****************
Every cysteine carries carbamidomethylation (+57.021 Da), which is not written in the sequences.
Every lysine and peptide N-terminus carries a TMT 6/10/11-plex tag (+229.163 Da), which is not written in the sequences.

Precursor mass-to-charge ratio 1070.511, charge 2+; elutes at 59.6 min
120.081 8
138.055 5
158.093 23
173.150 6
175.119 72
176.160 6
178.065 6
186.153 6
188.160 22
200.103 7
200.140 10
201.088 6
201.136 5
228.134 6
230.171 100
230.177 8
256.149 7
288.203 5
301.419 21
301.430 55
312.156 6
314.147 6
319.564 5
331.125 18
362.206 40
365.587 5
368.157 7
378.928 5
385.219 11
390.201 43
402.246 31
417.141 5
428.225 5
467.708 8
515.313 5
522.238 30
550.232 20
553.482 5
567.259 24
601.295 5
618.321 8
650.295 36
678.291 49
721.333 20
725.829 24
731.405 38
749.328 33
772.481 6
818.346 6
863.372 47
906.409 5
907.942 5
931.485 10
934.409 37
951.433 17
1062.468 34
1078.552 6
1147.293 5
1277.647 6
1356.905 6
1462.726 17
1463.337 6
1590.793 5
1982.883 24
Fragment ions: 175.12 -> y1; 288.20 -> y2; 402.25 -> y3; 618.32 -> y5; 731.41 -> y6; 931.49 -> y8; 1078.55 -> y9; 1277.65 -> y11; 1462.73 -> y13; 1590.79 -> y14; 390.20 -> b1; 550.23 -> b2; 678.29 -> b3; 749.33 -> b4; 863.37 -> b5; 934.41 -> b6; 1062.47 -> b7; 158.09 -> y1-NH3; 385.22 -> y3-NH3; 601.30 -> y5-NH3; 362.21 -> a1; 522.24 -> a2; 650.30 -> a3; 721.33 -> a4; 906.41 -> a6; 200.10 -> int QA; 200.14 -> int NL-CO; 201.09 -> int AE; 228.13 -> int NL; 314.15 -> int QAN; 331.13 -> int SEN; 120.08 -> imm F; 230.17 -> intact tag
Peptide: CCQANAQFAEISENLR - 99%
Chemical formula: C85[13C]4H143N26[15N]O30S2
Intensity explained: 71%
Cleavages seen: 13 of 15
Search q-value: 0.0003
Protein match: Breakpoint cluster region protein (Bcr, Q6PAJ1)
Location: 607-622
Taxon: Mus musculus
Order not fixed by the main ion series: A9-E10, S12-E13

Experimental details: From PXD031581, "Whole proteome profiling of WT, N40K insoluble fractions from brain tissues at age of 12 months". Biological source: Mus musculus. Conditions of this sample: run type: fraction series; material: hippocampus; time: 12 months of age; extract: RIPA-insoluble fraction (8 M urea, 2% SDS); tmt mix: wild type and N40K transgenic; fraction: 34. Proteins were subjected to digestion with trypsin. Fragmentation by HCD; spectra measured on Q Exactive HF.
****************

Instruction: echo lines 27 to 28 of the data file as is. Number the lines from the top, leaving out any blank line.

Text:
331.125 18
362.206 40